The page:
Water Block Deconstructed

Courtesy of Alphacool

The Eisblock XPX CPU water block consists of four main parts, the aluminum top cover, the acetal top plate, the acetal mid-plate, and the nickle-plated copper base plate. The three inner pieces are sealed to one another by a series of rubber gaskets and four screws through the base plate. The aluminum top cover locks in place over the acetal sections, covering the LED and color plate. When assembled, the aluminum top cover and the acetal top plate form a flat plain for a water tight seal with the inlet and outlet barbs.

After removing the screws from the bottom plate, the water block can be separated into two distinct parts – the upper acetal pieces forming the inlet and outlet channels, and the copper base plate housing the micro-channels which sit directly over the surface of the processor's heat spreader and die assembly. The acetal mid-plate (bottom of upper assembly) seals to the copper base plate with a rubber gasket along the outside of its channel. It also houses the jet impingement plate directing water through the base plate's micro channels. Water is directed from the center of the micro-channels to the outlets on either side of the jet impingement plate.

The nickel-plated copper base plate contains a series of micro-channels through which the water is forced to cool the block's base plate (and the CPU in the process). The thin-finned nature of the micro-channels increases the surface contact area for the transfer of heat to the coolant. The inlet formed by the injection plate sits perpendicular to the water channels, forcing water across all channels and out via both sides of the base plate's micro-channels. The nickel plating helps minimize corrosion of the copper from contact with the coolant or air and gives it a degree of protection.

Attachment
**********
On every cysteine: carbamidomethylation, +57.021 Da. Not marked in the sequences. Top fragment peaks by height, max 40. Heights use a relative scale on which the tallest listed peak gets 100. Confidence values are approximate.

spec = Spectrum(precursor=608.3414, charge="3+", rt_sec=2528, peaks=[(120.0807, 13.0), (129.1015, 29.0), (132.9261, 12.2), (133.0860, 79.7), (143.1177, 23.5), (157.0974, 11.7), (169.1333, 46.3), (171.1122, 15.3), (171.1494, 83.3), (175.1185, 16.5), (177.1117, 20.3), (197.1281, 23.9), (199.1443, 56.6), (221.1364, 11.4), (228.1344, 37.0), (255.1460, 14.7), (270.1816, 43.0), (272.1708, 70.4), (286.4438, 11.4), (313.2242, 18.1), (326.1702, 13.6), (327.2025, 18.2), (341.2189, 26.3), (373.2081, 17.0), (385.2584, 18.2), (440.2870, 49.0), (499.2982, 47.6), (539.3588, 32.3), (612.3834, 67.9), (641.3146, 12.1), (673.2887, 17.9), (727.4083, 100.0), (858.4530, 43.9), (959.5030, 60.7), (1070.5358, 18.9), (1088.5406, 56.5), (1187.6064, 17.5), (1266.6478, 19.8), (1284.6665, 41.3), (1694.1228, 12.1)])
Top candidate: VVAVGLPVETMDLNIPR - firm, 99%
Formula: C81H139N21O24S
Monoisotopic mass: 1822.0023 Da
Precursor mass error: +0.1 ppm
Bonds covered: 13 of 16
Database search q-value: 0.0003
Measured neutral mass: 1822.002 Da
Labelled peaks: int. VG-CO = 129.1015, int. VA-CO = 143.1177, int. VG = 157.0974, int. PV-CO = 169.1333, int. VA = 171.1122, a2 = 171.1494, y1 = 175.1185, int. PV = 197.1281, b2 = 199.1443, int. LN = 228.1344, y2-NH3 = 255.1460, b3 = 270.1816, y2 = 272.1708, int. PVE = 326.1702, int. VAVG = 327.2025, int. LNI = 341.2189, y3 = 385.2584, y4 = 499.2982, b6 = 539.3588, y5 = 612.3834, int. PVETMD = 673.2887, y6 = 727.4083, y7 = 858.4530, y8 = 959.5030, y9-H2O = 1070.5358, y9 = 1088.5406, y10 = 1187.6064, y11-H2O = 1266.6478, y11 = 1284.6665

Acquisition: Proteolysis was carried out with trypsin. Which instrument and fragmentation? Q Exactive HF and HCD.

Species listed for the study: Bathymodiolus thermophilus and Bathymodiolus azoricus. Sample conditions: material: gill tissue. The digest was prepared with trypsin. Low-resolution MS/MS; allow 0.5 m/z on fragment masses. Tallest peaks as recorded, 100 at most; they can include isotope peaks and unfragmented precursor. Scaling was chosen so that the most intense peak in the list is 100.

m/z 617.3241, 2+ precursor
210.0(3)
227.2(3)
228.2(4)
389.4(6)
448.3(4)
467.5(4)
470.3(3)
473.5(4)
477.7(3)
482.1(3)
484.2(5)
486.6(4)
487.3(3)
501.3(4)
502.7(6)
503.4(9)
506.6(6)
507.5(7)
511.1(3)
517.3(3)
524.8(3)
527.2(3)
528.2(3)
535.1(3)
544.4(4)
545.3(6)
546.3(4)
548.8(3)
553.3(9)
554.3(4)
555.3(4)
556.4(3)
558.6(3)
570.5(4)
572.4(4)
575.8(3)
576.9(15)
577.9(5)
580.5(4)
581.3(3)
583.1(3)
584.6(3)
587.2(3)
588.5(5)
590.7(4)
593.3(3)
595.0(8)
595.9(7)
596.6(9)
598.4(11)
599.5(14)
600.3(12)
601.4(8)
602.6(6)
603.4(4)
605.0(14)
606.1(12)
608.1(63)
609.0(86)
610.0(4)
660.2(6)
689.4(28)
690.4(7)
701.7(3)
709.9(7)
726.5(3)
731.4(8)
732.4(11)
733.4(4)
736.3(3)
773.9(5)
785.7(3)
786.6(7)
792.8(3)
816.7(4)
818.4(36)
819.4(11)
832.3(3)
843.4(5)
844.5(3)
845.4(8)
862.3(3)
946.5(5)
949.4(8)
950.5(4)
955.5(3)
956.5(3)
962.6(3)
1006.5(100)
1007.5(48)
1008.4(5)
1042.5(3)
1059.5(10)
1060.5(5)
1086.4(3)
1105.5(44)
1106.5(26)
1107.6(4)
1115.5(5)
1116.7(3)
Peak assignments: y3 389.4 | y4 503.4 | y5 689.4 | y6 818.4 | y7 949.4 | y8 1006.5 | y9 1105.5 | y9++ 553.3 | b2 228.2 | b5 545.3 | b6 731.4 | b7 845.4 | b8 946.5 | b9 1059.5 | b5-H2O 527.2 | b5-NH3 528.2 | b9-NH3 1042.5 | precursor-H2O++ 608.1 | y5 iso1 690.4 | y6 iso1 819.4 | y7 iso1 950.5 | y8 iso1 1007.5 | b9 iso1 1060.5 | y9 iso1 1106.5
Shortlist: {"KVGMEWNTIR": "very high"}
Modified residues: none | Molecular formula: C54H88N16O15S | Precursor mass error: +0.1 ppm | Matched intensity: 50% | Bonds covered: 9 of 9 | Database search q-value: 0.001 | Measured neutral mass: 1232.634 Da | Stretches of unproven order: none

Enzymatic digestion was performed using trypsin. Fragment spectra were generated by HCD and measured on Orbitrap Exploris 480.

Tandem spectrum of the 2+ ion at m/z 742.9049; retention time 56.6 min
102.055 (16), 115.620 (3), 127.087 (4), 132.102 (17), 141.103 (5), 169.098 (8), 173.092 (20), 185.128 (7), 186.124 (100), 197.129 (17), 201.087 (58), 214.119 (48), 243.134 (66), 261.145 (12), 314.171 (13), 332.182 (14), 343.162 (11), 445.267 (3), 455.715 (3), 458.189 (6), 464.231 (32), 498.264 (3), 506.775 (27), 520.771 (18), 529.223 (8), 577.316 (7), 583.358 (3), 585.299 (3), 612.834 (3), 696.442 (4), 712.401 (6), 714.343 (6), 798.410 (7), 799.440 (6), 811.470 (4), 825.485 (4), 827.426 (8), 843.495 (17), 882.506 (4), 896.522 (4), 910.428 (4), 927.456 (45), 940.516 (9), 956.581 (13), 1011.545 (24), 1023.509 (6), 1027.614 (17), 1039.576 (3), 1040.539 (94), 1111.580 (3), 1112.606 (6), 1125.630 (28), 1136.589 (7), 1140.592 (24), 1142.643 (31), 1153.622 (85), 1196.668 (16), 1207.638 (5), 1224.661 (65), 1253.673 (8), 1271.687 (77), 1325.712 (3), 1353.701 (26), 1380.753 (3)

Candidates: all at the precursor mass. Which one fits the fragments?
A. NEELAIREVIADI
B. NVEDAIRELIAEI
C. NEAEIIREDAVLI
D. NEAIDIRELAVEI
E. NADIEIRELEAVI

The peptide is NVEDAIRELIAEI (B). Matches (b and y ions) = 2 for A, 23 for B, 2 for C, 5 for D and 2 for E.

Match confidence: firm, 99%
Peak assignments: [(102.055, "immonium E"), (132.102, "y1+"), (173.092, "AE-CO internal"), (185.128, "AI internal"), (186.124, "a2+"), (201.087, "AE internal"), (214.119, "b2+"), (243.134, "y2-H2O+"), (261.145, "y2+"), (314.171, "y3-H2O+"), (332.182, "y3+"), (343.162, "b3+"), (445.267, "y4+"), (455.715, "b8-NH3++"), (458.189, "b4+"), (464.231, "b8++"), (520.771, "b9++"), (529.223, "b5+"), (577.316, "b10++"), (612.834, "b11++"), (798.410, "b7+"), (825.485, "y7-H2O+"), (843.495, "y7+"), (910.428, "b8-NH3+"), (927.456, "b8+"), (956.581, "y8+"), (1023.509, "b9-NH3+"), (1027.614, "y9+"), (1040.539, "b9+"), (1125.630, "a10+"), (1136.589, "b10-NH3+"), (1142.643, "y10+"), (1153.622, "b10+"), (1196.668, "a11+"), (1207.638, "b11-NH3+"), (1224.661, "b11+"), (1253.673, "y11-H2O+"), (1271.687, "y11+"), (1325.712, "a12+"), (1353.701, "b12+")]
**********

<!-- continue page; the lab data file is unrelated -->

The only downside with using a micro-channel design is the increase in flow restriction inherent in its use – pressure builds up on the inlet side because water flow is restricted by the micro-channels. While the water velocity through the micro-channels is increased, the flow rate over the entire system decreases because of the micro-channels.

The upper part of the block can be separated into its component parts – the acetal top and middle plates. The top plate sits on top of the middle plate with the inlet and outlet channels sealed with rubber grommets forming the channels in the underside of the top plate.

The acetal top plate houses the inlet and outlet ports with channels in the underside of the plate. Both the inlet and outlet channels are shifted to optimize coolant flow through the base plate micro-channels. The inlet channel redirects the coolant from the side to the middle of the block. The outlet channel collects coolant from the two dump points on either side of the base plate and reforms it into a single stream through the outlet port.

The top of the middle acetal plate has identifying text for the inlet and outlet ports, visible if light is shown through the ports with the block assembled. The design of the inlet channel creates turbulence as the water enters the block but prior to it going through the jet impingement plate. The incoming stream is forced to split and reform, accelerating the coolant stream prior to it passing through the impingement plate.

The bottom of the middle acetal plate houses the jet impingement plate that forces the coolant through the base plate micro-channels. The inlet channel seals to the impingement plate with a rubber grommet. Further, it contains a plastic insert that encourages the incoming stream to spread across the entire length of the impingement plate rather than hitting the center of the plate directly and spreading. The dual outlet ports, to the top and bottom of the impingement channel, are centered in cavities used to collect the coolant after passing through the copper base plate's micro-channels.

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